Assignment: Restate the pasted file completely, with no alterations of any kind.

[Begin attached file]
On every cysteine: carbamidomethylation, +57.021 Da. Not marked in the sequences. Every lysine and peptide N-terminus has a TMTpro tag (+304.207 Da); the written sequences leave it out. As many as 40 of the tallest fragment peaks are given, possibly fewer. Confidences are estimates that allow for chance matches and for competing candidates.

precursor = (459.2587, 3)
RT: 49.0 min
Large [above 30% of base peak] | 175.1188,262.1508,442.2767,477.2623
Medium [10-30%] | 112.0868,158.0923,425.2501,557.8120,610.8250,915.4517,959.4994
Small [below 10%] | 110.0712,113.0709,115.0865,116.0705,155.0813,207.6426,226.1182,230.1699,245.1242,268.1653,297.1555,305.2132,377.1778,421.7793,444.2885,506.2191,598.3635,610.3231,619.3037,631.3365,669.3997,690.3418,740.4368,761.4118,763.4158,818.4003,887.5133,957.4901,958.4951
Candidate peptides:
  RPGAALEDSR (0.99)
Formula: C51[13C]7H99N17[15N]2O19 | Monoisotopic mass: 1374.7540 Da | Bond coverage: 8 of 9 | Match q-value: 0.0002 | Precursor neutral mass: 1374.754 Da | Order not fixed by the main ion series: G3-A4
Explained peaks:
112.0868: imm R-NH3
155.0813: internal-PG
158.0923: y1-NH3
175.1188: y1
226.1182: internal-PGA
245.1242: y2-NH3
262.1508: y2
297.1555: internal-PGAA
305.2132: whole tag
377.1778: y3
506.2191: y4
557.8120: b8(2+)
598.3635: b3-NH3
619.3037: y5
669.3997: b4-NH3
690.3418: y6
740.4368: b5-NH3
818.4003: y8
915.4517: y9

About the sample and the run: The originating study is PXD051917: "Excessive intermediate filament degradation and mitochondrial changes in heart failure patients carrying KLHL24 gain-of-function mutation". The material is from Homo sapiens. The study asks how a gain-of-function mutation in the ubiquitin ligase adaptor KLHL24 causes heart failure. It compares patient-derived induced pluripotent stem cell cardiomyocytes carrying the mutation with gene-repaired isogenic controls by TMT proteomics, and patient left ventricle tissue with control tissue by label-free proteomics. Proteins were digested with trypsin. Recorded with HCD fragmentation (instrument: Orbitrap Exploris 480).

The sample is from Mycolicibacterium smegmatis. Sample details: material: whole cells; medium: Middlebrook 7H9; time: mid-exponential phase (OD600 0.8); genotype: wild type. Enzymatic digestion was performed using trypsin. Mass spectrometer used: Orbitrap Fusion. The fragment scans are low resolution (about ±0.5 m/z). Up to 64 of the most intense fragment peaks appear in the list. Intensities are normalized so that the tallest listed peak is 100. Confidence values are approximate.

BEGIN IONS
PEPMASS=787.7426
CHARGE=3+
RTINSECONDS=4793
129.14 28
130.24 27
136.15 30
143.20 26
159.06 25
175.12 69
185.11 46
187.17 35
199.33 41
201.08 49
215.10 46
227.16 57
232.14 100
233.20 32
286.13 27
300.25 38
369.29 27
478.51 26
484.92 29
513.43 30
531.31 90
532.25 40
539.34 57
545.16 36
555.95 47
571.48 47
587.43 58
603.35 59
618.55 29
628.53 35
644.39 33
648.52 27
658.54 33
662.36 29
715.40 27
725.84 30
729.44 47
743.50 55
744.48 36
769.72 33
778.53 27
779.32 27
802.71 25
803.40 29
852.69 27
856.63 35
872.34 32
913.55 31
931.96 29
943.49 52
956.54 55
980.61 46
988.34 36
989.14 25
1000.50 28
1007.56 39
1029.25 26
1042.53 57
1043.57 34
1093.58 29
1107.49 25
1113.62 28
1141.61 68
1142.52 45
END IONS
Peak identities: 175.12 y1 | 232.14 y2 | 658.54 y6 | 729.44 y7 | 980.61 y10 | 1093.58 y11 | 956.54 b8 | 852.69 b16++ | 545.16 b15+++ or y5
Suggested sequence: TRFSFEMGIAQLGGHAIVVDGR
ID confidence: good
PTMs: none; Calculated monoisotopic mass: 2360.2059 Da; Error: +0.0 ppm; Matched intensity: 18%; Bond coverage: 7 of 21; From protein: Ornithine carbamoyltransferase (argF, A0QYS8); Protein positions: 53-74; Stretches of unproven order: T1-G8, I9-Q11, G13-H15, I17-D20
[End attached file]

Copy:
On every cysteine: carbamidomethylation, +57.021 Da. Not marked in the sequences. Every lysine and peptide N-terminus has a TMTpro tag (+304.207 Da); the written sequences leave it out. As many as 40 of the tallest fragment peaks are given, possibly fewer. Confidences are estimates that allow for chance matches and for competing candidates.

precursor = (459.2587, 3)
RT: 49.0 min
Large [above 30% of base peak] | 175.1188,262.1508,442.2767,477.2623
Medium [10-30%] | 112.0868,158.0923,425.2501,557.8120,610.8250,915.4517,959.4994
Small [below 10%] | 110.0712,113.0709,115.0865,116.0705,155.0813,207.6426,226.1182,230.1699,245.1242,268.1653,297.1555,305.2132,377.1778,421.7793,444.2885,506.2191,598.3635,610.3231,619.3037,631.3365,669.3997,690.3418,740.4368,761.4118,763.4158,818.4003,887.5133,957.4901,958.4951
Candidate peptides:
  RPGAALEDSR (0.99)
Formula: C51[13C]7H99N17[15N]2O19 | Monoisotopic mass: 1374.7540 Da | Bond coverage: 8 of 9 | Match q-value: 0.0002 | Precursor neutral mass: 1374.754 Da | Order not fixed by the main ion series: G3-A4
Explained peaks:
112.0868: imm R-NH3
155.0813: internal-PG
158.0923: y1-NH3
175.1188: y1
226.1182: internal-PGA
245.1242: y2-NH3
262.1508: y2
297.1555: internal-PGAA
305.2132: whole tag
377.1778: y3
506.2191: y4
557.8120: b8(2+)
598.3635: b3-NH3
619.3037: y5
669.3997: b4-NH3
690.3418: y6
740.4368: b5-NH3
818.4003: y8
915.4517: y9

About the sample and the run: The originating study is PXD051917: "Excessive intermediate filament degradation and mitochondrial changes in heart failure patients carrying KLHL24 gain-of-function mutation". The material is from Homo sapiens. The study asks how a gain-of-function mutation in the ubiquitin ligase adaptor KLHL24 causes heart failure. It compares patient-derived induced pluripotent stem cell cardiomyocytes carrying the mutation with gene-repaired isogenic controls by TMT proteomics, and patient left ventricle tissue with control tissue by label-free proteomics. Proteins were digested with trypsin. Recorded with HCD fragmentation (instrument: Orbitrap Exploris 480).

The sample is from Mycolicibacterium smegmatis. Sample details: material: whole cells; medium: Middlebrook 7H9; time: mid-exponential phase (OD600 0.8); genotype: wild type. Enzymatic digestion was performed using trypsin. Mass spectrometer used: Orbitrap Fusion. The fragment scans are low resolution (about ±0.5 m/z). Up to 64 of the most intense fragment peaks appear in the list. Intensities are normalized so that the tallest listed peak is 100. Confidence values are approximate.

BEGIN IONS
PEPMASS=787.7426
CHARGE=3+
RTINSECONDS=4793
129.14 28
130.24 27
136.15 30
143.20 26
159.06 25
175.12 69
185.11 46
187.17 35
199.33 41
201.08 49
215.10 46
227.16 57
232.14 100
233.20 32
286.13 27
300.25 38
369.29 27
478.51 26
484.92 29
513.43 30
531.31 90
532.25 40
539.34 57
545.16 36
555.95 47
571.48 47
587.43 58
603.35 59
618.55 29
628.53 35
644.39 33
648.52 27
658.54 33
662.36 29
715.40 27
725.84 30
729.44 47
743.50 55
744.48 36
769.72 33
778.53 27
779.32 27
802.71 25
803.40 29
852.69 27
856.63 35
872.34 32
913.55 31
931.96 29
943.49 52
956.54 55
980.61 46
988.34 36
989.14 25
1000.50 28
1007.56 39
1029.25 26
1042.53 57
1043.57 34
1093.58 29
1107.49 25
1113.62 28
1141.61 68
1142.52 45
END IONS
Peak identities: 175.12 y1 | 232.14 y2 | 658.54 y6 | 729.44 y7 | 980.61 y10 | 1093.58 y11 | 956.54 b8 | 852.69 b16++ | 545.16 b15+++ or y5
Suggested sequence: TRFSFEMGIAQLGGHAIVVDGR
ID confidence: good
PTMs: none; Calculated monoisotopic mass: 2360.2059 Da; Error: +0.0 ppm; Matched intensity: 18%; Bond coverage: 7 of 21; From protein: Ornithine carbamoyltransferase (argF, A0QYS8); Protein positions: 53-74; Stretches of unproven order: T1-G8, I9-Q11, G13-H15, I17-D20